One of the few places vital to every NYU in Prague student’s life is the Old Town Square. I’ve made brief mentions of this place before, but have largely avoided it for two reasons. First, it is the place of my everyday life, more so than any other save my dorm. Second, it is always full of tourists and, much like walking on 7th Avenue between 28th and 48th Streets, is usually very hard to get through at speed. Currently there is a huge Christmas tree and market decorating the square, which makes it even more irritating and impossible to navigate. Yet, as I said, it has become the place where most of us NYU in Prague students spend out days in one respect or another, and so my grudging and growing affection for it deserves description and explanation.
The Old Town grew out of the merging of the merchant’s quarter and the Jewish quarter. Old Town Square started out as the biggest marketplace in Prague. Though across the river from the castle, and so home to mostly untitled people, it was also the home of the vast majority of the money in Prague. Thus, huge, beautiful palaces grew up packed tightly against one another on the square, and the rest of Old Town is riddled with small passages through former courtyards and underneath arms of these buildings, leading their twisting way to the square. As the centuries passed and the Jewish Quarter was no longer regularly ransacked, the rich Christian merchants acquired titles, and political intrigue forced the King to move across the river several times, Old Town and its Square became the focal point of the entire city.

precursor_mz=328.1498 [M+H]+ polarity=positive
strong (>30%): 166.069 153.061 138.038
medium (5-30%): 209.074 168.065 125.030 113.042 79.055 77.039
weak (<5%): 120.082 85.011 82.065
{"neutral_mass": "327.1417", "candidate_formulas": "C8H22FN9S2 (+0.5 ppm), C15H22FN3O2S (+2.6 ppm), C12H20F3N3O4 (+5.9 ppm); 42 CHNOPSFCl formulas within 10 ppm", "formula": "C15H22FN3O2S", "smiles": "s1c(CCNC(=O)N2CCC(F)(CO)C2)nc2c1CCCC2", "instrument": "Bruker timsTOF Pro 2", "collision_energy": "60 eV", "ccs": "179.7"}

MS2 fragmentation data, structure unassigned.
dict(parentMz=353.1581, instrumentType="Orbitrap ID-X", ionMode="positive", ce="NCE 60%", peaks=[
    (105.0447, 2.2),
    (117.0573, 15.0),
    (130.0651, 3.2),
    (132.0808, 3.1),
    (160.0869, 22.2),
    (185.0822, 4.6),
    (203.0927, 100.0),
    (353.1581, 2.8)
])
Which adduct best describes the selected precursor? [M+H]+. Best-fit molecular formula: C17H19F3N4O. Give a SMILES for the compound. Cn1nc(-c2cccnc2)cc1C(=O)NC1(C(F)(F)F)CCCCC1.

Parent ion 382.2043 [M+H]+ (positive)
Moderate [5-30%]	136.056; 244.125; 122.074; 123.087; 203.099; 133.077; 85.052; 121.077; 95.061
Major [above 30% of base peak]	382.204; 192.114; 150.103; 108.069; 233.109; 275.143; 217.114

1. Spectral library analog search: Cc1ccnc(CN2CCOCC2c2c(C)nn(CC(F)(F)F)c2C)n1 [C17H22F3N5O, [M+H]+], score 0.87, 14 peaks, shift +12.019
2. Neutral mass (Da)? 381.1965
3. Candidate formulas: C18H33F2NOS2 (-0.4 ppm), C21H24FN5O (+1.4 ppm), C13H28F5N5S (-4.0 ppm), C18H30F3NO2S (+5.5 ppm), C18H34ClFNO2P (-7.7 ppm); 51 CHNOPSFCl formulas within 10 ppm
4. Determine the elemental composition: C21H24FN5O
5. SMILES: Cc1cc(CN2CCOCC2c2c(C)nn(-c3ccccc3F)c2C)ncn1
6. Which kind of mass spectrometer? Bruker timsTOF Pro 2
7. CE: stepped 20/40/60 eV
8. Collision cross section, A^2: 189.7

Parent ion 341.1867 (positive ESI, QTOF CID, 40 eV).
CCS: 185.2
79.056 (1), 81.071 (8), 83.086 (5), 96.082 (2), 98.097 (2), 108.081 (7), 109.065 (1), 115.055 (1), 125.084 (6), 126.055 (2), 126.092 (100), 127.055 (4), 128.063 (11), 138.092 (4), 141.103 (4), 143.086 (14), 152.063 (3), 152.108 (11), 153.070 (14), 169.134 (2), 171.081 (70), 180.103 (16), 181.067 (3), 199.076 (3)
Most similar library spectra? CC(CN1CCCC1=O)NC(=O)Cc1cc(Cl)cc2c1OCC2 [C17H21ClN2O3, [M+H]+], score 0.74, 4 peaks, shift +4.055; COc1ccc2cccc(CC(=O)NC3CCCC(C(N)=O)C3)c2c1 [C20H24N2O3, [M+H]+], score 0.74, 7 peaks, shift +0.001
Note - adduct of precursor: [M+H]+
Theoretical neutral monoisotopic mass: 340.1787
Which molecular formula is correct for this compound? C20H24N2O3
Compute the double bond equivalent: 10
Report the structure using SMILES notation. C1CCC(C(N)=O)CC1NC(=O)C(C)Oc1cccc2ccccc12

Today, this remains true. Old Town Square is the tourist center of Prague, indicated by several factors including the widespread English, the first Starbucks to exist in the Czech Republic, the country’s Hard Rock Café, the Astronomical Clock (an underwhelming event to be sure), the most important Hussite Church in the world, and the presence of hokey horse-drawn carriages and old-style motorcars that you can pay exorbitant amounts to ride around in for half an hour. Despite the blatant Disney-fication of the place, and the steep difference in prices between it and most of the rest of the city, it remains beautiful. The first time I saw the Christmas market and tree, lit up against a clear midnight blue sky, with the ancient but preserved buildings and churches lit in soft white light and Jan Hus’s dramatically bright statue, I was struck again by how strange and beautiful the place I’ve been living is. The emotional impact was so similar to another, New York-induced feeling I’ve had that it took me a couple days to figure out what it was, and when I finally cracked it, I was stunned. The sight of Old Town Square decked out for Christmas reminded me of nothing so much as Rockefeller Center at this time of year. They look nothing alike, and yet, the touristy, bustling, “this is my home and not yours you fucking tourists” feeling of Old Town Square right now is exactly how I feel standing between 5th and 6th between 48th and 50th between Thanksgiving and Christmas, and I’ve never felt more at home in Prague.